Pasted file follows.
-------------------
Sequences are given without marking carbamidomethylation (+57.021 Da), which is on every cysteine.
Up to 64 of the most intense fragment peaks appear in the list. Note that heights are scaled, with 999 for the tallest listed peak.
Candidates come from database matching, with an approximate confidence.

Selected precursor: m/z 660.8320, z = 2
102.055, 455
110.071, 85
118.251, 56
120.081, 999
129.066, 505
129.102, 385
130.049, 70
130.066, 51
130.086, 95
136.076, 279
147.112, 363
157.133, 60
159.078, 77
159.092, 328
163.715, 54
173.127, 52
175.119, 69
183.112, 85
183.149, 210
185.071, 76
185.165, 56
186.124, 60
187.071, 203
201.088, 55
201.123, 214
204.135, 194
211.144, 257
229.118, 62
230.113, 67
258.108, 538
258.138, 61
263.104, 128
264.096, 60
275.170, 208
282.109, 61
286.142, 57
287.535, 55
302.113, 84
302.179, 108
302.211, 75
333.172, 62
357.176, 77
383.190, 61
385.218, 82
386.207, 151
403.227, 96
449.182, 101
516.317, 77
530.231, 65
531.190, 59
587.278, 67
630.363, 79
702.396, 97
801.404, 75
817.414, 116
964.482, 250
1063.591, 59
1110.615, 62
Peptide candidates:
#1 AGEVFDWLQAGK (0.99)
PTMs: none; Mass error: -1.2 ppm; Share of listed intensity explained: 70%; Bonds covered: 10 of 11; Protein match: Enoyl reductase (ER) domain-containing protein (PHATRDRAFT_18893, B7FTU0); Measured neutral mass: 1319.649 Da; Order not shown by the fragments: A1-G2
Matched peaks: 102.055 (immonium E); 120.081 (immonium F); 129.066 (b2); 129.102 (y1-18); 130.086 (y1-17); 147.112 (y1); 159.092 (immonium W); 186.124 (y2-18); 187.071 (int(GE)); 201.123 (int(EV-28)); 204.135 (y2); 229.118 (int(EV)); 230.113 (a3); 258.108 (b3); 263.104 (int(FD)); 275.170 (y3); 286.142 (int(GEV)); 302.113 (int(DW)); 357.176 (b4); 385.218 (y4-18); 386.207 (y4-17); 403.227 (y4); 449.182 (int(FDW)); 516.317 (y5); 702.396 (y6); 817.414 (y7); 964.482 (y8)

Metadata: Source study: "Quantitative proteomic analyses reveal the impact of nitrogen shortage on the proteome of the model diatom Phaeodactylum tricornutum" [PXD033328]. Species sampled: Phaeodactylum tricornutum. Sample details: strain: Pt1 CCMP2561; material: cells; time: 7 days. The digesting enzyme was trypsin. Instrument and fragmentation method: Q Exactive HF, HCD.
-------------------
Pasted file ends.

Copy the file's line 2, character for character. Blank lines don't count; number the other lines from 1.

Up to 64 of the most intense fragment peaks appear in the list. Note that heights are scaled, with 999 for the tallest listed peak.